Government has brought forward proposals to restrict tax avoidance in a move expected to save £5bn over the course of Parliament.
The Treasury says the measures are a “necessary step” to protect the Exchequer and maintain “fairness” for taxpayers, while providing certainty for businesses.
Two measures will be brought in with immediate effect. Firstly, groups of companies will be prevented from using intra-group loans or derivatives to reduce tax bills. Secondly, rules will be brought in to address schemes where a company does not fully recognise certain amounts in its accounts involving loans and derivatives.
Further measures due to be set out “shortly” will seek to reduce tax avoidance through addressing the practice if “disguised remuneration, stopping investment companies retrospectively changing the currency they prepare their accounts in for tax purposes, and tackling businesses who artificially split the supply of services to cut VAT bills.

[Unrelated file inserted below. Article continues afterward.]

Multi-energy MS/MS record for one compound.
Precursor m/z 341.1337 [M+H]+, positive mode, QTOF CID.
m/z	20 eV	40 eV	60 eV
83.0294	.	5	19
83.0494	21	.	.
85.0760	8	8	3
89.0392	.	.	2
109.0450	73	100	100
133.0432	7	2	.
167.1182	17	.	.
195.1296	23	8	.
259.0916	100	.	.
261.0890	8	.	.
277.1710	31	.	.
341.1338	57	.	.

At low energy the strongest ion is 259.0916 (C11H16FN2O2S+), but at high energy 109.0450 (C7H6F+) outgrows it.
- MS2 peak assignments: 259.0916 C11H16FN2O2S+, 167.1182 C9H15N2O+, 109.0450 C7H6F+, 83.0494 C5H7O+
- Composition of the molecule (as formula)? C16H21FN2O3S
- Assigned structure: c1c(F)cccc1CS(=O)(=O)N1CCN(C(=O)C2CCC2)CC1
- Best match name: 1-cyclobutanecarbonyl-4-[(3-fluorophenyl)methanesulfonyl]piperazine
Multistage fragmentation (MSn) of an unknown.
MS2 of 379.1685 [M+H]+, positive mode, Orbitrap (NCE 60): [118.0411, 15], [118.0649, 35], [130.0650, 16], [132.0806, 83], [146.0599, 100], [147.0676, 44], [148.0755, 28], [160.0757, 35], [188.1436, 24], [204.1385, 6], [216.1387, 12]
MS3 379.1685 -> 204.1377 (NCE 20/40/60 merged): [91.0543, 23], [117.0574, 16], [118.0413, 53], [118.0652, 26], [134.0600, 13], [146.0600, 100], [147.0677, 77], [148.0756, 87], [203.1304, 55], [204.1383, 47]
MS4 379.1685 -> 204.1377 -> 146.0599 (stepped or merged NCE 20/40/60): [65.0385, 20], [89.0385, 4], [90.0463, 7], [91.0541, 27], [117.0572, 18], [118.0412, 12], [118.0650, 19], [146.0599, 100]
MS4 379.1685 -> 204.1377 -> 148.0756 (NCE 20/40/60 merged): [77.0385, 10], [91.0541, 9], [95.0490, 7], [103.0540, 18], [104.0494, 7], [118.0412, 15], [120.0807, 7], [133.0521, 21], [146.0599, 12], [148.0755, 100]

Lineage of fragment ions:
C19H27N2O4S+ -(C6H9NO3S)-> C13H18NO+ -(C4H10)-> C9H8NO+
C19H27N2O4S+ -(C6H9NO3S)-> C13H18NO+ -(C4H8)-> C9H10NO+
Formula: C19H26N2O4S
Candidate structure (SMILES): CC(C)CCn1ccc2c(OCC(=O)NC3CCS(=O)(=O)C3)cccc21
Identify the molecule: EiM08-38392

In addition, Treasury exchequer secretary David Gauke has asked Graham Aaronson QC to lead a study into a General Anti Avoidance Rule, with a remit to consider whether a GAAR could deter and counter tax avoidance, while providing certainty, retaining a tax regime that is attractive to firms, and minimising costs for companies and HMRC.
Standard Life head of pensions policy John Lawson says the reforms are likely to impact on large businesses with internal teams of accountants.